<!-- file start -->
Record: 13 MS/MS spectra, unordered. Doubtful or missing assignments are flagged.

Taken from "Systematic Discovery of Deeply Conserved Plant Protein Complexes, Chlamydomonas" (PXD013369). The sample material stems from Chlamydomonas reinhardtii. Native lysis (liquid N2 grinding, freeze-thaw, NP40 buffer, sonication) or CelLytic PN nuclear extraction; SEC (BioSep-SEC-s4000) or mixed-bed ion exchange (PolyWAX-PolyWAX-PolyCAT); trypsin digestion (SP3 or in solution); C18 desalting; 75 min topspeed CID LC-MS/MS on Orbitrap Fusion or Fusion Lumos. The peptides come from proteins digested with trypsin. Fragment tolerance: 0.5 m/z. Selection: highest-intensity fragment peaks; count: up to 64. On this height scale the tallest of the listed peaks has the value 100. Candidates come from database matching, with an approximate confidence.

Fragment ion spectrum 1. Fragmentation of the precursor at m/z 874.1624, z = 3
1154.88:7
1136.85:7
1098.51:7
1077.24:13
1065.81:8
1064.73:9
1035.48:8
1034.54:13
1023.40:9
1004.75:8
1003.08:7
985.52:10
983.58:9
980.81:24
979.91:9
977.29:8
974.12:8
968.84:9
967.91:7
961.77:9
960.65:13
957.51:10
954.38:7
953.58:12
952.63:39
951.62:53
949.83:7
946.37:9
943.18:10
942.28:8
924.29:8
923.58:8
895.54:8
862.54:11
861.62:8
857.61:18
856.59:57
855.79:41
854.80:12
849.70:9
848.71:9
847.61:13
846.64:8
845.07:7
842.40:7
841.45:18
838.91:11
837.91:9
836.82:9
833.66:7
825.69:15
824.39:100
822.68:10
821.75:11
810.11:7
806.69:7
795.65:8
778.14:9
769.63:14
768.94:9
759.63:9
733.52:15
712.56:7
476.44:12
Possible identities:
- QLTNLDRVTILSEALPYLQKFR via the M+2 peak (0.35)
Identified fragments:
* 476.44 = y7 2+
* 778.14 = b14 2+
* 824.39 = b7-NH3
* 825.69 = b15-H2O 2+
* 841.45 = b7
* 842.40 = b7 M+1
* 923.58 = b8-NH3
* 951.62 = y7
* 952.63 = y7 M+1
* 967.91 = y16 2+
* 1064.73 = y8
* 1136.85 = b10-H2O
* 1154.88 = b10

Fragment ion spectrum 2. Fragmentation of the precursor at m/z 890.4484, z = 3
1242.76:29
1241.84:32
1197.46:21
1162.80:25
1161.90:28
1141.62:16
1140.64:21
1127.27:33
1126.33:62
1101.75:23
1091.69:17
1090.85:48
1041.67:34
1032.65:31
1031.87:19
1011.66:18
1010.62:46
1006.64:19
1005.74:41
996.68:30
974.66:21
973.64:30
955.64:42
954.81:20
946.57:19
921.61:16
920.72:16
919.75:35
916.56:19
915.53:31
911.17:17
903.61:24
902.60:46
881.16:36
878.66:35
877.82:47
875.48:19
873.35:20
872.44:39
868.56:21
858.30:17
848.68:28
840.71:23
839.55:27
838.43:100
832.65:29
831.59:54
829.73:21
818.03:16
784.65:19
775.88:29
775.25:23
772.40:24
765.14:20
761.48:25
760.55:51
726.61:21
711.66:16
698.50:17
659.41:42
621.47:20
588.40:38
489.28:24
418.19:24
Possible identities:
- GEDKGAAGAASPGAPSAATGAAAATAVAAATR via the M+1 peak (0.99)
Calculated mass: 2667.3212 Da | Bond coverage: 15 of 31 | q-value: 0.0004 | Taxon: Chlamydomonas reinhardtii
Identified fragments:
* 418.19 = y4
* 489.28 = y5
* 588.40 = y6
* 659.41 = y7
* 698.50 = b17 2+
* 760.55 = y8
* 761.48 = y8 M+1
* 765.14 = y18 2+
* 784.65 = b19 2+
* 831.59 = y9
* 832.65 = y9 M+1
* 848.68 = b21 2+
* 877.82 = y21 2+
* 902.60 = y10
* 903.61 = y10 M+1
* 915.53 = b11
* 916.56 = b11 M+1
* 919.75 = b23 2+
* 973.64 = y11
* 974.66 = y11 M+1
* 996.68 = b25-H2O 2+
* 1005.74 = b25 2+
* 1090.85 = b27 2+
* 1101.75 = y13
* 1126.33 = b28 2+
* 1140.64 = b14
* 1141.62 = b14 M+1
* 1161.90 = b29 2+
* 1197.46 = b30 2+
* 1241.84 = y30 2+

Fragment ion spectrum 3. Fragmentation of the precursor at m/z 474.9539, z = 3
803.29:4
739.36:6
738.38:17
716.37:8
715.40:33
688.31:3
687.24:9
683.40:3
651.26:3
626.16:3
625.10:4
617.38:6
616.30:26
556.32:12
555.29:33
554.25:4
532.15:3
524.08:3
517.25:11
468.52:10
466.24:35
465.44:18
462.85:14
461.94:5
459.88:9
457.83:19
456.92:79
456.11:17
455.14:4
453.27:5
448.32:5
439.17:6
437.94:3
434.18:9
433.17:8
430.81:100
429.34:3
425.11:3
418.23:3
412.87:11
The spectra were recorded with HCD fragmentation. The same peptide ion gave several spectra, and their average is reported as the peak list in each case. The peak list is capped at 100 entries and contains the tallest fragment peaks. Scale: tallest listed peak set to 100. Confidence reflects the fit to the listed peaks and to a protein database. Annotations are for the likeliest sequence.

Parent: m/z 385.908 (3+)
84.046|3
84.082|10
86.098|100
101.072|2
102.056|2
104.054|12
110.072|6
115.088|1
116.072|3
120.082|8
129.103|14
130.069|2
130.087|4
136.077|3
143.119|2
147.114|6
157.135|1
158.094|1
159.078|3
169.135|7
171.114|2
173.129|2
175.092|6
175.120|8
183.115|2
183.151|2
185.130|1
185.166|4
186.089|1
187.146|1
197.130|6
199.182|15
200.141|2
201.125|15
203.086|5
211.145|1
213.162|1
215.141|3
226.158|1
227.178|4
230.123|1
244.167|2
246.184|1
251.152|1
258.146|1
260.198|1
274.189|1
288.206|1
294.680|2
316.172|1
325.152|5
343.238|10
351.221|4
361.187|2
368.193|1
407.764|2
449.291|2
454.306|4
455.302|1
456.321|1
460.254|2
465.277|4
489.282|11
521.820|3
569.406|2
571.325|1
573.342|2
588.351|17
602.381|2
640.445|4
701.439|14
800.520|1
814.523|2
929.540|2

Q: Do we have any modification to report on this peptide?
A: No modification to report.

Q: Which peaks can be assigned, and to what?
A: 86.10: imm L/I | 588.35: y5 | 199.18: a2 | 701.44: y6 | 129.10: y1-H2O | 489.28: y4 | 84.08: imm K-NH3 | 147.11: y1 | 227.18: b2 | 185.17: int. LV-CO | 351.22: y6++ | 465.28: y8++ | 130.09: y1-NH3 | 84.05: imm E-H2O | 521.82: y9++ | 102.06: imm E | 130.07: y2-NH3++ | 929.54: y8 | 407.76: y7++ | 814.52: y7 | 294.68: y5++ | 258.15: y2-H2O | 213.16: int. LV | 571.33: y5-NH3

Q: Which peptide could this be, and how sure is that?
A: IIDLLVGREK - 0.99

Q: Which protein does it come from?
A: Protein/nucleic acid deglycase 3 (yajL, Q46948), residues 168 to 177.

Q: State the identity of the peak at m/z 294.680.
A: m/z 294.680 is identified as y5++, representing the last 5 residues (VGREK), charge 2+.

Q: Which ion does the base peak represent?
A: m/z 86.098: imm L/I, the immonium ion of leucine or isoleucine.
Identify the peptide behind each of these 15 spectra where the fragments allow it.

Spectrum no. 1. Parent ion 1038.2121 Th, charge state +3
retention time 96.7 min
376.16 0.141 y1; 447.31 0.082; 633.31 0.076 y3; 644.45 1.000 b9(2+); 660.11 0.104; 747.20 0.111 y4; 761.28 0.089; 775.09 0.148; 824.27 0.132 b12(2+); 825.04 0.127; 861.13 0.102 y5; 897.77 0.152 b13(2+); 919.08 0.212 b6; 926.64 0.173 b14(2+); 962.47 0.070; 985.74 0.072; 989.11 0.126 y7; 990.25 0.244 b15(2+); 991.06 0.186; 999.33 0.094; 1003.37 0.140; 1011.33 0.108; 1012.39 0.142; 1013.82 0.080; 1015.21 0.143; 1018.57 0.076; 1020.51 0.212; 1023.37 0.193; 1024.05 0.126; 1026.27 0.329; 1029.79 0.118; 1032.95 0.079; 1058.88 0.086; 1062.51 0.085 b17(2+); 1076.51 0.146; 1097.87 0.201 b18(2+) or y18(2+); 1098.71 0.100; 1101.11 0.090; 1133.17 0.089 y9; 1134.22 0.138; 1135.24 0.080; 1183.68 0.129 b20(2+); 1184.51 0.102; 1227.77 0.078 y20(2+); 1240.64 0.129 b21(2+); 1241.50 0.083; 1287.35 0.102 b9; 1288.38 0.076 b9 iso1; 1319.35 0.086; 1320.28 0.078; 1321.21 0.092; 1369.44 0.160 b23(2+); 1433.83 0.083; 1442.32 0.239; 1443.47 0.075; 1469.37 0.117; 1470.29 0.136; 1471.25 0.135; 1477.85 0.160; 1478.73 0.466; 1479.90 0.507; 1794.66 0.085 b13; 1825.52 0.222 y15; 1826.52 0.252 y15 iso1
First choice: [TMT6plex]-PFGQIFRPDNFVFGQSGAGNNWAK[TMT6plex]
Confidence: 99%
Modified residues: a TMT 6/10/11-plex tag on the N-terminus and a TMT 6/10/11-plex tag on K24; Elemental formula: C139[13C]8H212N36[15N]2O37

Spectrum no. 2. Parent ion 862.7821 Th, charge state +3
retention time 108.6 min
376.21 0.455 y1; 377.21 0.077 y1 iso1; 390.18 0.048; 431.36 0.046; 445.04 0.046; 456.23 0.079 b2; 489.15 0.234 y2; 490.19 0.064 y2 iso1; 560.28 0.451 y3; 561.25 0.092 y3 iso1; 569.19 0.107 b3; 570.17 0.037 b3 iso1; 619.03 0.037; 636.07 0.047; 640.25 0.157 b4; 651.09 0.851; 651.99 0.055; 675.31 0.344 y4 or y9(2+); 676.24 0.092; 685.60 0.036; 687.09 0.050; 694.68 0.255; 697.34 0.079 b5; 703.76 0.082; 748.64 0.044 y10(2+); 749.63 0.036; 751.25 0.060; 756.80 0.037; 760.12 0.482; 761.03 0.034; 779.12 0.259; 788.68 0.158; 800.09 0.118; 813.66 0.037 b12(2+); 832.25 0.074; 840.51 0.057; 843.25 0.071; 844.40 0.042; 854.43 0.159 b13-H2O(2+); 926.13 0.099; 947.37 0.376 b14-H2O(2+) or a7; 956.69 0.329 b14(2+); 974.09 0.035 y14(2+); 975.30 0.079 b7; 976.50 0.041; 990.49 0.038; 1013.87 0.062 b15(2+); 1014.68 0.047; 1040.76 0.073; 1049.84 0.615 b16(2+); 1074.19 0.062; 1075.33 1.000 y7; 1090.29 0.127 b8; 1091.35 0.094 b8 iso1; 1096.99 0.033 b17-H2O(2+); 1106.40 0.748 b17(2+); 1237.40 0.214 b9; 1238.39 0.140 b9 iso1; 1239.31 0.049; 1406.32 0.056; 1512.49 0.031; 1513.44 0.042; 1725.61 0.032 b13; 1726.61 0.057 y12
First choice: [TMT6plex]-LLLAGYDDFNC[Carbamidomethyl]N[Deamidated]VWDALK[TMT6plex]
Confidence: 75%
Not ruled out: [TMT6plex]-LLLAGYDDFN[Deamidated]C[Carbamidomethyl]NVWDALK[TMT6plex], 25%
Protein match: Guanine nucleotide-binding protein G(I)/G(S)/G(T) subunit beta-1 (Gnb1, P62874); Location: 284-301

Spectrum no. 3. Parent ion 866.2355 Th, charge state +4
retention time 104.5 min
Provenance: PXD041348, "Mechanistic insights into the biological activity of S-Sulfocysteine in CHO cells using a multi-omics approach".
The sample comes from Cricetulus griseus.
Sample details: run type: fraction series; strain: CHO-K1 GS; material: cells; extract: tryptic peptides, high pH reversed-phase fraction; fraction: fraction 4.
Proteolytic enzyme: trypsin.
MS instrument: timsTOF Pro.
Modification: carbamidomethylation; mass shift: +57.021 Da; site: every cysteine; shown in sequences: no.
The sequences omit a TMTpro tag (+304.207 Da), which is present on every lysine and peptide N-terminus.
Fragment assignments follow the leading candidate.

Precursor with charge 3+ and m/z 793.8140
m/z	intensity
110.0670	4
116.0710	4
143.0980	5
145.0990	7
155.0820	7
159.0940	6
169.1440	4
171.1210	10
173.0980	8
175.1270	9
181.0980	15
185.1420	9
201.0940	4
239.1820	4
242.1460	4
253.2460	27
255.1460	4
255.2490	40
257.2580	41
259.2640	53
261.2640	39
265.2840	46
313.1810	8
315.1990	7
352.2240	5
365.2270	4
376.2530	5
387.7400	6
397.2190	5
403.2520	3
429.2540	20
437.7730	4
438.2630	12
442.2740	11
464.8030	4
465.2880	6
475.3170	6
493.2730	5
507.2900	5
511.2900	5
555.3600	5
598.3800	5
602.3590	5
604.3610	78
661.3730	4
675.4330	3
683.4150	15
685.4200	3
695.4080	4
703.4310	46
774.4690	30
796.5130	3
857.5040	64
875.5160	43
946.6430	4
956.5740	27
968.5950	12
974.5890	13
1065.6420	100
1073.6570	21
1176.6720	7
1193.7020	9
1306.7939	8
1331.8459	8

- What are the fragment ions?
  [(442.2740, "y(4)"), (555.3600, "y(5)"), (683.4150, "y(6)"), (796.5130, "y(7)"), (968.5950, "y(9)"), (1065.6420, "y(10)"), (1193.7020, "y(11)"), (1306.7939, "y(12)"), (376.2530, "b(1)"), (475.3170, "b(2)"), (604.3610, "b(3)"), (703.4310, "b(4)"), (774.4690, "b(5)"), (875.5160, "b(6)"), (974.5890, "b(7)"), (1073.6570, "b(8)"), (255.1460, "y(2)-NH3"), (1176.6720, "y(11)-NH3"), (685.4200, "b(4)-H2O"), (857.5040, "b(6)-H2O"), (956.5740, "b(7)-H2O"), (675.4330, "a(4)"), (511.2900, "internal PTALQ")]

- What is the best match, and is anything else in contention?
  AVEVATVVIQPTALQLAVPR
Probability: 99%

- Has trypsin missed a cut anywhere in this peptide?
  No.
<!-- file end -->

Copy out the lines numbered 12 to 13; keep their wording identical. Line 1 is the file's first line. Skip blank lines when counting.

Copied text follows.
1023.40:9
1004.75:8